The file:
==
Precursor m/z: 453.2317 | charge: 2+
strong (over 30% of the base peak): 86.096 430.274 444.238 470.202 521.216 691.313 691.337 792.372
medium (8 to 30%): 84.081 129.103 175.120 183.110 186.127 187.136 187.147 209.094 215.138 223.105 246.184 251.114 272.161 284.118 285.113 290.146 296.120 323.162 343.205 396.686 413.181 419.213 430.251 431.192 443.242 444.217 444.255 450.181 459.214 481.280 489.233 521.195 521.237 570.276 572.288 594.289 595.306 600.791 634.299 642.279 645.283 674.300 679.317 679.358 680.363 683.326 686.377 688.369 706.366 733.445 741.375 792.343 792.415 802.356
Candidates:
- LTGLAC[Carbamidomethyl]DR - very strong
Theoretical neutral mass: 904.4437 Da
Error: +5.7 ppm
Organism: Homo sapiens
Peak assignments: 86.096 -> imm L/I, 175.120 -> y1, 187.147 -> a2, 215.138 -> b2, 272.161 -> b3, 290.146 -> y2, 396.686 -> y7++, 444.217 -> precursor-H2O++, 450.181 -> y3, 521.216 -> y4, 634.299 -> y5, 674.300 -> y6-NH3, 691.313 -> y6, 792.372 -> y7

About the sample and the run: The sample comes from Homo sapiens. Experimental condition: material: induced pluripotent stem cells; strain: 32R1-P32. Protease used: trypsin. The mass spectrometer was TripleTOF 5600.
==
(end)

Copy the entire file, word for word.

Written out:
Precursor m/z: 453.2317 | charge: 2+
strong (over 30% of the base peak): 86.096 430.274 444.238 470.202 521.216 691.313 691.337 792.372
medium (8 to 30%): 84.081 129.103 175.120 183.110 186.127 187.136 187.147 209.094 215.138 223.105 246.184 251.114 272.161 284.118 285.113 290.146 296.120 323.162 343.205 396.686 413.181 419.213 430.251 431.192 443.242 444.217 444.255 450.181 459.214 481.280 489.233 521.195 521.237 570.276 572.288 594.289 595.306 600.791 634.299 642.279 645.283 674.300 679.317 679.358 680.363 683.326 686.377 688.369 706.366 733.445 741.375 792.343 792.415 802.356
Candidates:
- LTGLAC[Carbamidomethyl]DR - very strong
Theoretical neutral mass: 904.4437 Da
Error: +5.7 ppm
Organism: Homo sapiens
Peak assignments: 86.096 -> imm L/I, 175.120 -> y1, 187.147 -> a2, 215.138 -> b2, 272.161 -> b3, 290.146 -> y2, 396.686 -> y7++, 444.217 -> precursor-H2O++, 450.181 -> y3, 521.216 -> y4, 634.299 -> y5, 674.300 -> y6-NH3, 691.313 -> y6, 792.372 -> y7

About the sample and the run: The sample comes from Homo sapiens. Experimental condition: material: induced pluripotent stem cells; strain: 32R1-P32. Protease used: trypsin. The mass spectrometer was TripleTOF 5600.